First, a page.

Roughly a third of Americans rent their homes, and the number of renters has steadily grown in the last decade. On top of that, rents have skyrocketed in recent months, hitting new highs each month for 17 months in a row according to a report by

If you’re one of the millions of households paying rent each month, or a first-time renter, you may be asking yourself how much you should spend on rent. For many, it comes down to budget and priorities.

How much should you spend on rent? Rules of thumb

There are a few rules of thumb that can help you decide how much of your income to allocate to rent.

30 percent rule

One common budgeting method is the 30 percent rule, which dictates you spend no more than 30 percent of your after-tax monthly income on rent. This percentage stems from affordable housing policies from the last century, which applied 30 percent as a benchmark to determine whether a renter is paying too much.

If your income is $3,000 a month, for example, your rent should not exceed $900 under the 30-percent threshold. If it does, you may be considered cost-burdened, and thus have a harder time saving or reaching other financial goals.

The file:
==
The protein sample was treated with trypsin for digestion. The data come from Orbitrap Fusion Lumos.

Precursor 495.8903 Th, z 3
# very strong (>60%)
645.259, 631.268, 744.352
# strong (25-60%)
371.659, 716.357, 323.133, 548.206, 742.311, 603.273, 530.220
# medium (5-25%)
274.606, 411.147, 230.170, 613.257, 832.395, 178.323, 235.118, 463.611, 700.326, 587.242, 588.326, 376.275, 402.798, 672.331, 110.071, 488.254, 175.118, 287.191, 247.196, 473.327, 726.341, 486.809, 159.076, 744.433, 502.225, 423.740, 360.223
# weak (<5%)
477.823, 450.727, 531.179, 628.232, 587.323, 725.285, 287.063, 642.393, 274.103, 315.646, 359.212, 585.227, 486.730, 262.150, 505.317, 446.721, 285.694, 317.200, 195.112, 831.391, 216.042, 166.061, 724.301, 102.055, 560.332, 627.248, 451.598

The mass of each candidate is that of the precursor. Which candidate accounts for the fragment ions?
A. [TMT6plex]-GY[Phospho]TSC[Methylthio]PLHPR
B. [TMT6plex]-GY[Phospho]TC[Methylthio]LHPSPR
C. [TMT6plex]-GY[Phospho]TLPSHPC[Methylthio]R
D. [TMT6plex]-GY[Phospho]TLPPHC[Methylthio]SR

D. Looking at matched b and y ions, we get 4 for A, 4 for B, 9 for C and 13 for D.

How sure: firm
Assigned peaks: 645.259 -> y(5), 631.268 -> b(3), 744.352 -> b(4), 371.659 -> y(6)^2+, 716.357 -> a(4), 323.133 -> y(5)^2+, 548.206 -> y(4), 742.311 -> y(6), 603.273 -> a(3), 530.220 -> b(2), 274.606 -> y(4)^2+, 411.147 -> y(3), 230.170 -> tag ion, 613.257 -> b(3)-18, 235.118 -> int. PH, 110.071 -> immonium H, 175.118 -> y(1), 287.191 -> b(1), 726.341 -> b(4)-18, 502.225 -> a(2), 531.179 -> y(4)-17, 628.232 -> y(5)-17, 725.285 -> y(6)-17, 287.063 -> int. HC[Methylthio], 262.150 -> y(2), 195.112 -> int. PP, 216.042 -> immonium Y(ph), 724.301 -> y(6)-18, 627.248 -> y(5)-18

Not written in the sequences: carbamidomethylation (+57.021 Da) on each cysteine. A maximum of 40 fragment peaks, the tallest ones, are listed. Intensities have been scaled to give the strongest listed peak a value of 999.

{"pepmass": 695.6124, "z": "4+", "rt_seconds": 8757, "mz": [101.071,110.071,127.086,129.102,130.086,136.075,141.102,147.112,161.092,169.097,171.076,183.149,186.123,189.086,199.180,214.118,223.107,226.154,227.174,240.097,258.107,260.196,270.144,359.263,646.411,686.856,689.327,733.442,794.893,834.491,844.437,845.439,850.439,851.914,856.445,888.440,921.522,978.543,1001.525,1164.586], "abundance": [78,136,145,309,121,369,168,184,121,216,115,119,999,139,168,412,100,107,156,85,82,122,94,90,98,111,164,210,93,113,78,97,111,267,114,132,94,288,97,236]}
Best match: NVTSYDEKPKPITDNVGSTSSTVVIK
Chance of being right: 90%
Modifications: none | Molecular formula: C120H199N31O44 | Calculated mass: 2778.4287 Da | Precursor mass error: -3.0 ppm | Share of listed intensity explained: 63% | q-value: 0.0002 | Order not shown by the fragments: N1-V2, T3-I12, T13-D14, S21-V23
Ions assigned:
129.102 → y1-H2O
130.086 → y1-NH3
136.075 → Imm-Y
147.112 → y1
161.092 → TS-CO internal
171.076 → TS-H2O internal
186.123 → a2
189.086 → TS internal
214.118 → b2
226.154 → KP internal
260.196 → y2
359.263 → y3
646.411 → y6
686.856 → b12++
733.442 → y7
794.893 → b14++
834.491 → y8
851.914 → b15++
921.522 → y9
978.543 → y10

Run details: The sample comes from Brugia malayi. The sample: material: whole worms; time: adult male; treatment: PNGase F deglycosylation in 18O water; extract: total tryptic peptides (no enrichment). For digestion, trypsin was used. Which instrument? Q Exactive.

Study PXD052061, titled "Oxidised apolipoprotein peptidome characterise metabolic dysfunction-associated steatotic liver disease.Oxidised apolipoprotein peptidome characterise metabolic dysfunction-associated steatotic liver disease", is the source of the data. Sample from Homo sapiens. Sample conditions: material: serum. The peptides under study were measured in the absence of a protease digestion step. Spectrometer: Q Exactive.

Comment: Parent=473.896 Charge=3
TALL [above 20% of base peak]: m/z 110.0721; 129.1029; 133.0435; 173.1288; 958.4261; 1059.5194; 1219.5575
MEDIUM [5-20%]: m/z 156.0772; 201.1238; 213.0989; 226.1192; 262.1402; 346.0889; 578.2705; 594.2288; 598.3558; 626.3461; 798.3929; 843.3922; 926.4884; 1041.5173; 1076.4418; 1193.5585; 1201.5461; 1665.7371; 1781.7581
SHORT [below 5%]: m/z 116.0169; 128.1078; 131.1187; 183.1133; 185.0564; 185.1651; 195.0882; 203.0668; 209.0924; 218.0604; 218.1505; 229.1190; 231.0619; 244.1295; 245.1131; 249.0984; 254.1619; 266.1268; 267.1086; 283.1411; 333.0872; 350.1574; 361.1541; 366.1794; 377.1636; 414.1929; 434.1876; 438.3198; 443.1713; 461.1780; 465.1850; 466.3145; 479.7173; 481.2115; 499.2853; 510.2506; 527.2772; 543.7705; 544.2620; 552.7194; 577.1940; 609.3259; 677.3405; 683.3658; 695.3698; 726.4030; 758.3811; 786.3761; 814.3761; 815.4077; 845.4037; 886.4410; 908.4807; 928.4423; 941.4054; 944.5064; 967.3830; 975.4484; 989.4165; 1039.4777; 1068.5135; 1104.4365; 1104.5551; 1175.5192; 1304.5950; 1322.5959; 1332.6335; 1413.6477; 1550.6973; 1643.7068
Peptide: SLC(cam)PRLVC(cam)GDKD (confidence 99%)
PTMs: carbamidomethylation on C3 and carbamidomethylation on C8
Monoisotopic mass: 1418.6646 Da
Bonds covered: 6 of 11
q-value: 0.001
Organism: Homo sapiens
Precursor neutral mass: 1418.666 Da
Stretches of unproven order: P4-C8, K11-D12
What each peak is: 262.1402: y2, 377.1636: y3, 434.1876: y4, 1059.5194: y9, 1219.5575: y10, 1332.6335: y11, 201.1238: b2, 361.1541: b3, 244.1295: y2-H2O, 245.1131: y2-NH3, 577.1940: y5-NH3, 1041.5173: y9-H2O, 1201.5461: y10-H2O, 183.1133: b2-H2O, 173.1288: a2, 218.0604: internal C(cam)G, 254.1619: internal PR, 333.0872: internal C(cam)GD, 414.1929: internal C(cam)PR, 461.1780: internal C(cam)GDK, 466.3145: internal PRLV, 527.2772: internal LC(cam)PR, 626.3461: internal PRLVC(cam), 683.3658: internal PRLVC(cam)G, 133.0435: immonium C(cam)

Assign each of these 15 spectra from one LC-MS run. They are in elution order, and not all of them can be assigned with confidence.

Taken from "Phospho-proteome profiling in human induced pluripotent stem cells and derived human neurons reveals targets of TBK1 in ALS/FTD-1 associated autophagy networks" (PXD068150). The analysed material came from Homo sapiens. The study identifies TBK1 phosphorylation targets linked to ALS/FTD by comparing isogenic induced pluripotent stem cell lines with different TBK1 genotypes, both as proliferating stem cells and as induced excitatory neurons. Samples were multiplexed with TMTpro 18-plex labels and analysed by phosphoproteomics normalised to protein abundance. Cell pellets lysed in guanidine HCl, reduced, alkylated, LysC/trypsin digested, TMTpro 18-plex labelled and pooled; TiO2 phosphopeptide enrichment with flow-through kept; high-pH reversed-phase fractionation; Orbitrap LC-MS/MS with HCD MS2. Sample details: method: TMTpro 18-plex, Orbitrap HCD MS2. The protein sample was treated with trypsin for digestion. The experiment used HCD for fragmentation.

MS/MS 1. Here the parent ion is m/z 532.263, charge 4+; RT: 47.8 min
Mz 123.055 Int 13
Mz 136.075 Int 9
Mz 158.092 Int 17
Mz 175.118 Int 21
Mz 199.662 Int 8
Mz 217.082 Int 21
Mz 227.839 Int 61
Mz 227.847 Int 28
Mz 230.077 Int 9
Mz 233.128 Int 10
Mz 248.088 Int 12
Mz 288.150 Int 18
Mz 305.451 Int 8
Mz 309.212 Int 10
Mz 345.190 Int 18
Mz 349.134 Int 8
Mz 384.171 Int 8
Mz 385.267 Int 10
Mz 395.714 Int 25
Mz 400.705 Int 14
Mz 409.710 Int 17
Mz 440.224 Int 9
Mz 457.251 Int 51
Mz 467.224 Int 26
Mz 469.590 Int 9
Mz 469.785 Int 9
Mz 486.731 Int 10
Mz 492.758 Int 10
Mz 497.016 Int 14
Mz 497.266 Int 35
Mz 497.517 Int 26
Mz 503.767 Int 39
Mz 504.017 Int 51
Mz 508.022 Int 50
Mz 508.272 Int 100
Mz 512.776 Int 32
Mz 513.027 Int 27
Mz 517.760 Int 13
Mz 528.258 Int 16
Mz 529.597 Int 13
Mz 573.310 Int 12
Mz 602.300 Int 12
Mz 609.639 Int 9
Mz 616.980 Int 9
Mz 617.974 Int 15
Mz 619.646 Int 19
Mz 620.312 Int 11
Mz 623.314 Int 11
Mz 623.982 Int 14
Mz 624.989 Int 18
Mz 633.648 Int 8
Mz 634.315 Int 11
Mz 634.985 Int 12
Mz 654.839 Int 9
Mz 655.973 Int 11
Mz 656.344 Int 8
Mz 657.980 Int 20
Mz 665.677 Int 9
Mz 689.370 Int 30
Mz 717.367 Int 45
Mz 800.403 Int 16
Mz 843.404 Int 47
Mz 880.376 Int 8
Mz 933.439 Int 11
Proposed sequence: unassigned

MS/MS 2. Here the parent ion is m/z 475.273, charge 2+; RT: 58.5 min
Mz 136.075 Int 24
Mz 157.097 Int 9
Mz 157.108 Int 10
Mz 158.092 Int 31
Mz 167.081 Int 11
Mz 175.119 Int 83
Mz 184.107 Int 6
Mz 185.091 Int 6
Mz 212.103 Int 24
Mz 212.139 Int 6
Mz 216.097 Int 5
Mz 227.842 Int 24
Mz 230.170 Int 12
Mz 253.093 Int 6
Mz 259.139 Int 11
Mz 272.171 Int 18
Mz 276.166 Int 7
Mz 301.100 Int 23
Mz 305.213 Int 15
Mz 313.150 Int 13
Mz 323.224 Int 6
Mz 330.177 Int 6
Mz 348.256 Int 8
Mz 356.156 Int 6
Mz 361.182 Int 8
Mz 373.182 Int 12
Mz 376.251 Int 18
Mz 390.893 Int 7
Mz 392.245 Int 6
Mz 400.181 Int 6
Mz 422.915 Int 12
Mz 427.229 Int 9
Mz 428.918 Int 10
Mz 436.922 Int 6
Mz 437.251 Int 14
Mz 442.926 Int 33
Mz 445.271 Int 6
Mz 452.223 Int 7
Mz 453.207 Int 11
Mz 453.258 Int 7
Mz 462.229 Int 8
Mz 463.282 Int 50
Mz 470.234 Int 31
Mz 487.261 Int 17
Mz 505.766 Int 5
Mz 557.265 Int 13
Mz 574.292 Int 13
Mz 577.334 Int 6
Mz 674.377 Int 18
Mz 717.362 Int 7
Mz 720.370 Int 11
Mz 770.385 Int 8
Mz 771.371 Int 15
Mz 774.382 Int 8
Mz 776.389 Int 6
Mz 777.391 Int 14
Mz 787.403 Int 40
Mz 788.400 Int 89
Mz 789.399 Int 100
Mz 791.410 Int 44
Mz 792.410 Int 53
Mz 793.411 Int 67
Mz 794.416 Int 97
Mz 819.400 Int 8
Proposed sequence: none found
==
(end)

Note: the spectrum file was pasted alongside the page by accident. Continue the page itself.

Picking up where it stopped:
50/30/20 rule

Another common method is the 50/30/20 rule, which indicates that you should allot half of your after-tax monthly income to necessities such as housing, groceries and transportation. The other half is divided into 30 percent for discretionary spending (think clothing and dining out) and 20 percent for savings.

If you bring home $3,000 a month, that breaks down to $1,500 for basic living expenses, including rent; $900 for other purchases; and $600 for growing your investment, retirement or savings accounts.

While both the 30 percent and 50/30/20 rules can serve as guidelines to calculate how much rent you can afford, the ultimate determination is a bit more complex.

Aside from your income, you should take into consideration a variety of other factors, such as your debt and the cost of living in your city. For example, if you’re paying off student loans or have car payments, you may already have expenses that run up to several hundred dollars a month. Moreover, if you live in an expensive city, you’ll likely spend a higher percentage of your income on rent alone (unless you have a roommate to share the cost).

Rent-to-income ratio

Your rent-to-income ratio measures your monthly rent cost compared to your monthly income. You can calculate it by dividing your monthly rent bill by your monthly income.

For example, if you make $48,000 per year after tax, that’s equivalent to $4,000 per month. If your rent is $1,200, your rent-to-income ratio is 30 percent: 1,200 / 4,000 = 0.30.

If you follow the 50/30/20 rule, that leaves you with:

  • $2,000 a month for rent and essentials
  • $1,200 a month for discretionary spending
  • $800 a month for savings

Other costs for renters

While rent is the largest housing expense you’ll shoulder, it’s not the only one. Depending on where you live, you may have to budget for parking and utilities every month, in addition to several one-time fees.